Stadia and AT&T’s partnership could be the beginning of a new evolution in gaming
This might just be the first of many similar deals to come in the future.
A couple of years ago, Google decided to work its way into the video game market with the launch of Google Stadia. Stadia is a game streaming service that lets you play games with nothing more than a controller and a solid internet connection.
Stadia launched with a lot of hype. This type of gaming was supposed to revolutionize the way that we experience video games. But the service never really took off.
Stadia has had a hard time keeping up with the competitive gaming market and much of its hype has died down. Google even shut down the developer studio that was charged with creating first-party games for Stadia after the platform launched to lackluster appeal.
But late last week, a little snippet of news hit the internet with signs of a new partnership for Stadia. Google has teamed up with AT&T to develop a white-listed version of Google’s technology to offer AT&T customers the ability to play Batman: Arkham Knight through a web browser.
While this may seem like a simple promotion, I have a feeling that this could be a brand new direction for Stadia that will help the platform grow and could ultimately revolutionize the way video games are delivered to gamers. Let me explain.
This deal might signal a shift in how games are delivered
Now, I’m not saying that the deal that Google recently struck with AT&T is going to be the saving grace of the Stadia platform. That deal is a nice incentive that should make some AT&T customers happy and may even entice a few users to sign up for the service, but it’s still only one game. What I’m looking at here is the impact that a deal like this could have on the bigger picture.
Google is essentially renting out Stadia’s technology so that AT&T can access a small portion of it as long as they are active customers of the telecom giant. AT&T doesn’t have any previous experience in the gaming world, but this deal has instantly thrust the company into an advantageous position in the industry: it is able to offer complex gaming technology to its customers with minimal effort.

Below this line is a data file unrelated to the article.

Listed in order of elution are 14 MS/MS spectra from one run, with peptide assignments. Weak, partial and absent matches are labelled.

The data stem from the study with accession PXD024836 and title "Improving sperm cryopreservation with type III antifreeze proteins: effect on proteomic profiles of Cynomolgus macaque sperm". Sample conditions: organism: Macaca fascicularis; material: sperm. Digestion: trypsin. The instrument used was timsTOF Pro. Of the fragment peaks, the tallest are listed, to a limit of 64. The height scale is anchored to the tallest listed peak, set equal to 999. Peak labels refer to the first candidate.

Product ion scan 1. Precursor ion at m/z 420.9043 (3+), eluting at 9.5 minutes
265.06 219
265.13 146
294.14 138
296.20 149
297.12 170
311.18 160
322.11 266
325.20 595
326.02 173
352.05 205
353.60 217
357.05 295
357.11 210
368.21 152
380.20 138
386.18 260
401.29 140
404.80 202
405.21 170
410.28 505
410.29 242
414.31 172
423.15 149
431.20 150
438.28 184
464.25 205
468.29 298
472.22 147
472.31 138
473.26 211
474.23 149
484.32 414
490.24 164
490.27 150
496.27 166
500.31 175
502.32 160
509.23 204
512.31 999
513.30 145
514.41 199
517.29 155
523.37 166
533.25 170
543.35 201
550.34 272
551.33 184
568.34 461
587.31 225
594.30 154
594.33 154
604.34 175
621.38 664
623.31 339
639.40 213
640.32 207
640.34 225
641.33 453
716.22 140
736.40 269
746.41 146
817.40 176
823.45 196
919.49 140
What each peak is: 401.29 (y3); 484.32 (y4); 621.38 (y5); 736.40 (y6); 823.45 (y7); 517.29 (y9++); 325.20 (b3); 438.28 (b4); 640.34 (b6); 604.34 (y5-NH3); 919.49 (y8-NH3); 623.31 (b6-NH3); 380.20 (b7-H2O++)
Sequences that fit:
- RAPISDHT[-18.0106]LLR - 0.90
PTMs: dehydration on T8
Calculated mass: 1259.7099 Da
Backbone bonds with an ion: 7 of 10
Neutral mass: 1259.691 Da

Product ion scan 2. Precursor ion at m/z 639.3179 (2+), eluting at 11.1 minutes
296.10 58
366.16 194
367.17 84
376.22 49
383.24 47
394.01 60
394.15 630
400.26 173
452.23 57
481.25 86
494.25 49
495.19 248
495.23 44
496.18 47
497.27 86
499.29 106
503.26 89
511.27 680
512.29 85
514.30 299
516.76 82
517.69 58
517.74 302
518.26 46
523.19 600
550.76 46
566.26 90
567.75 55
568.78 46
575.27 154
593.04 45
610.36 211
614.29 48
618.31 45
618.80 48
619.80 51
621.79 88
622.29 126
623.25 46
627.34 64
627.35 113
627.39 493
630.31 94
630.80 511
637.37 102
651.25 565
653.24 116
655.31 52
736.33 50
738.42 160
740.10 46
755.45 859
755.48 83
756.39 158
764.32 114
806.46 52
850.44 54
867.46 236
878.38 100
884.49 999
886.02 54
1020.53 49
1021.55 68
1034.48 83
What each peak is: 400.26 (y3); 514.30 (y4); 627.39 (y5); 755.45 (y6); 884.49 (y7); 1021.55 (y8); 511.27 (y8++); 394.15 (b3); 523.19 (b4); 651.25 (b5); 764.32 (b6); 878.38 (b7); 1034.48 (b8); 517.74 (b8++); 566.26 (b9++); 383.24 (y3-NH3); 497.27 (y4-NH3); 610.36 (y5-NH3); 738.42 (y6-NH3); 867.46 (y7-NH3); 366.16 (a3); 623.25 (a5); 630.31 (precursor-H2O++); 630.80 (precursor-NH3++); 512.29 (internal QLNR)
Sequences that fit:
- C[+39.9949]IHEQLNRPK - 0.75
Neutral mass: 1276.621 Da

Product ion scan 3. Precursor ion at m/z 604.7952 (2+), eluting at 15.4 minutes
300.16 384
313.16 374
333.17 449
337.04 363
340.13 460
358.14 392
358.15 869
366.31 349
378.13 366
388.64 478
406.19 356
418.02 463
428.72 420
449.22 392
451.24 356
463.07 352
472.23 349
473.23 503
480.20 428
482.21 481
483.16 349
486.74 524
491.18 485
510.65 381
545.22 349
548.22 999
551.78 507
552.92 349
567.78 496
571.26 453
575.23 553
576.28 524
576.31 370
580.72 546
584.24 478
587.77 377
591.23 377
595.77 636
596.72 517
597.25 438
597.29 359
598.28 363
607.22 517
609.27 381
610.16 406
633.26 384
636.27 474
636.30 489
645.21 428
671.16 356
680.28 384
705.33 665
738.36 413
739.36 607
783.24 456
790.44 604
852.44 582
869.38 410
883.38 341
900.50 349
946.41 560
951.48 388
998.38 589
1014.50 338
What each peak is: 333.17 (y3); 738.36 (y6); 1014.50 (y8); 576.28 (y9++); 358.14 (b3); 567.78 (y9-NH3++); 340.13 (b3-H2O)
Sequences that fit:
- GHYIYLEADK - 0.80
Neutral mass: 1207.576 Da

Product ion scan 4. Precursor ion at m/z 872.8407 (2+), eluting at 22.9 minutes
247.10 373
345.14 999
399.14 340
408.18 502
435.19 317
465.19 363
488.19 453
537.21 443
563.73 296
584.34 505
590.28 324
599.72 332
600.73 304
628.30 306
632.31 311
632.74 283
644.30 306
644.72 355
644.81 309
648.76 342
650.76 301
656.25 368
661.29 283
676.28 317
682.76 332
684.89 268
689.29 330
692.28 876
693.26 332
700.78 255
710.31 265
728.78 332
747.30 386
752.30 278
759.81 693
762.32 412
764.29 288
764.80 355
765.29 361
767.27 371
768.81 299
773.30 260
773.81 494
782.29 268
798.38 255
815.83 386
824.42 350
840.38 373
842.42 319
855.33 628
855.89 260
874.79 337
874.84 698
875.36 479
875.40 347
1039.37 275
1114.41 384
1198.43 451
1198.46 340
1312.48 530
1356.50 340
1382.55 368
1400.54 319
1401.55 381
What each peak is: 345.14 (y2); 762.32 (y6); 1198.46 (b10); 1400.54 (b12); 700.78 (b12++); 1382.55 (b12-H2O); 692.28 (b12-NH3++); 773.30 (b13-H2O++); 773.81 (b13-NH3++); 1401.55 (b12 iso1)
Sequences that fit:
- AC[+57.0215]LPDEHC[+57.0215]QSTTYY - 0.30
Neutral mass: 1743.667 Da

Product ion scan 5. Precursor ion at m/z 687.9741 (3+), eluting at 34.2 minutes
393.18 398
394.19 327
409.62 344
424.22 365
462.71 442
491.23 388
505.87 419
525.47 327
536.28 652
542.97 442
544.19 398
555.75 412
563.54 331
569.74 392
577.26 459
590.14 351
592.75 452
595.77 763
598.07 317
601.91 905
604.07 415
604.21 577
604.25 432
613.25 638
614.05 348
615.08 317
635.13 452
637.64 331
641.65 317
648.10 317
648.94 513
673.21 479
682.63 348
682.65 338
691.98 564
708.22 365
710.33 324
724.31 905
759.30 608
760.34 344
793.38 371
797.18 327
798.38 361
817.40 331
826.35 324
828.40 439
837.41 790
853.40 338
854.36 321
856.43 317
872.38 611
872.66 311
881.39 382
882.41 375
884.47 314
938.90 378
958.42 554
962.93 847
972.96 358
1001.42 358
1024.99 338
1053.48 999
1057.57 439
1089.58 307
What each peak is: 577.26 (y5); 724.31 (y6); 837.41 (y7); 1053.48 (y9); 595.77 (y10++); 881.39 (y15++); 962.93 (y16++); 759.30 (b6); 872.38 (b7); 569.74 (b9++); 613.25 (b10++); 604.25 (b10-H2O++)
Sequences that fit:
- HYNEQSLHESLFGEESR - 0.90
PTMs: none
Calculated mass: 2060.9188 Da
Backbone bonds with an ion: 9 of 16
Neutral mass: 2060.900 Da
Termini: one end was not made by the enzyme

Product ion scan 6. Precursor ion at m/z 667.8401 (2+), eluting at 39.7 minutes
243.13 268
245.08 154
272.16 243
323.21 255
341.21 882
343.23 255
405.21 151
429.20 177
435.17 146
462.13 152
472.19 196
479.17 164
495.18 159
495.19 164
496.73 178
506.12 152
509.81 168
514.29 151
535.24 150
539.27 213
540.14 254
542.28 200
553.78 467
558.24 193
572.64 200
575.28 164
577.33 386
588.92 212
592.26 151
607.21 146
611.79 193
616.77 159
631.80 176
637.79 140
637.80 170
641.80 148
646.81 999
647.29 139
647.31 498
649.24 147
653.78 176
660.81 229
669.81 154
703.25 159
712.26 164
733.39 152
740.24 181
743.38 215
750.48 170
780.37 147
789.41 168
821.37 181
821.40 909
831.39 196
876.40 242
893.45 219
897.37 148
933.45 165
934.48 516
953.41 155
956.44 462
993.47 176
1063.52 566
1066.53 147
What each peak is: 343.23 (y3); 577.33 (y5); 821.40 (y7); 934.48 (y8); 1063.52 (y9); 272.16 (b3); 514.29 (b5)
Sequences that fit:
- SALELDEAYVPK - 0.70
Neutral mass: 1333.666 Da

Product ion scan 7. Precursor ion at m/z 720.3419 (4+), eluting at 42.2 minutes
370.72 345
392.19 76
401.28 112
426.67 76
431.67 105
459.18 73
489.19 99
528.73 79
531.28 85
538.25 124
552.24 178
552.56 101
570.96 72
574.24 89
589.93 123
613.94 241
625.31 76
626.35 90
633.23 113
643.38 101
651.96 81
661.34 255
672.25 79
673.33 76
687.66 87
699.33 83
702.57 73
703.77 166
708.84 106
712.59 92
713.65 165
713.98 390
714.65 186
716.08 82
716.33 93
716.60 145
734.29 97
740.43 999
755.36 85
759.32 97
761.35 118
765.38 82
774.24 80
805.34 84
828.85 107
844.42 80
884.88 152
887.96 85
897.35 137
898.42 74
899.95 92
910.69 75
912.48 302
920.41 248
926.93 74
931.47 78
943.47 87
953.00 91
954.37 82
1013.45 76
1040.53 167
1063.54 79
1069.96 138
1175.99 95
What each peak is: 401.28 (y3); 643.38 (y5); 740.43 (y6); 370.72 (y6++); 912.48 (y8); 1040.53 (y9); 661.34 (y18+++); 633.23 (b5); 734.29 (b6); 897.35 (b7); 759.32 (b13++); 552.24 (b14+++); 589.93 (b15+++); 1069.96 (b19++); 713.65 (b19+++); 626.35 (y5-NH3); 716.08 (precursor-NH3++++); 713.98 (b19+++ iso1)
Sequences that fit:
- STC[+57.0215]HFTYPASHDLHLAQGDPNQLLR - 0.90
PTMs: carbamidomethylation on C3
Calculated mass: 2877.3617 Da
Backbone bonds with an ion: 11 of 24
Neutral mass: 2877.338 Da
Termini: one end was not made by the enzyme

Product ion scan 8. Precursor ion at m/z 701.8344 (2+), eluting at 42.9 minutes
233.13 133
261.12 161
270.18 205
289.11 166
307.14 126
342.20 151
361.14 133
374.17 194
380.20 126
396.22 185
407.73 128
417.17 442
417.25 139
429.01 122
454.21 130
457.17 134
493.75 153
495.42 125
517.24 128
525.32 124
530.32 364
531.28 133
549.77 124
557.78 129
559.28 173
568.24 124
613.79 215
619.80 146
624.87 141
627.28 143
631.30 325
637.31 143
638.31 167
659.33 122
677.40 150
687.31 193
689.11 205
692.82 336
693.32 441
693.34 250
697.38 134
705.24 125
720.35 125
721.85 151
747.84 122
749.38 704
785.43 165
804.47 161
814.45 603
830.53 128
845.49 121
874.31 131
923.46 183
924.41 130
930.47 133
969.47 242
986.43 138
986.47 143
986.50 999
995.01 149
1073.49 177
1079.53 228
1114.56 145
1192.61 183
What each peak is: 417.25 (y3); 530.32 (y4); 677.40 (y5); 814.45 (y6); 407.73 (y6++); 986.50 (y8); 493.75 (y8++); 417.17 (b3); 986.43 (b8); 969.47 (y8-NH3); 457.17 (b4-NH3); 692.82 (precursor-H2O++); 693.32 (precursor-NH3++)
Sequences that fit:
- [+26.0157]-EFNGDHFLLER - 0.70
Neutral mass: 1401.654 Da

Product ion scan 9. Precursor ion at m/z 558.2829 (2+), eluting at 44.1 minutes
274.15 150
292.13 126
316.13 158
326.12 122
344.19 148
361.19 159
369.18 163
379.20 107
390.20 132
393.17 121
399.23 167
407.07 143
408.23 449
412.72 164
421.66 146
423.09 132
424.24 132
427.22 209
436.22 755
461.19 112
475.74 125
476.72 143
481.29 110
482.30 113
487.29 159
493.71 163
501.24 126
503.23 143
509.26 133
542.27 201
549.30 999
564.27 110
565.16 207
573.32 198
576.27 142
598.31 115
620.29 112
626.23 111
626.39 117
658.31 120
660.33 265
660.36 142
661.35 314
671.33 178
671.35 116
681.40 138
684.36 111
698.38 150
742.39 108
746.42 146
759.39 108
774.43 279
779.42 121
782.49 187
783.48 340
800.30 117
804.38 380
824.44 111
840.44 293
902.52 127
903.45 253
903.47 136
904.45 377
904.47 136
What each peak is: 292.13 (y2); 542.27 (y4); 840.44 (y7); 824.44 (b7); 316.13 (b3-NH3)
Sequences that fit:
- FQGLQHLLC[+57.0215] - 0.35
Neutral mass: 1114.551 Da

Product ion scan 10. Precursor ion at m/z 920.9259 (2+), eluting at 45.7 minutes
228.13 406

So, now think about this sort of implementation on a larger scale. How many subscriptions or monthly services do you pay for? What if all of them had the ability to offer certain video games as incentives for signing up for their service?
Take Netflix, for example. The streaming giant has already expressed its own interest in moving into the video game industry. Think about how easy it would be for the company to just rent out Stadia’s technology, saving it massive time and effort in the long run.
Google may change the entire direction of Stadia to focus on deals like this one
For Google, Stadia certainly hasn’t been the success that the company has hoped for so far. But that doesn’t mean the company is abandoning the platform.
In the blog post announcing the closing of its Stadia Games and Entertainment studio, the company said it wanted to “work with partners seeking a gaming solution all built on Stadia’s advanced technical infrastructure and platform tools.”
Right now, this new AT&T deal seems like the beginning of that kind of implementation. With the advanced technology it has developed over the course of the last few years, Google has an opportunity to shake up the gaming landscape pretty well.
I’m picturing a world where all of the major services that we subscribe to work out their own deals to offer gaming through Stadia’s tech.
Maybe Disney+ subscribers get access to a bunch of Star Wars or Marvel games. Verizon already offers a bunch of subscriptions bundled in with its service, so why not add some video games. Hell, maybe one day your car insurance provider will give you free access to GTA Online. That one’s probably a little less likely.
Still, you see my point. Over the last few years, gaming has become much more mainstream, and many companies are beginning to see just how lucrative the business can be.
Google has established a unique position for itself, with its massive amount of resources and the Stadia technology that it has developed over the years. If this AT&T deal goes smoothly, I think there’s a good chance that we will start seeing many more deals like this one popping up in the near future.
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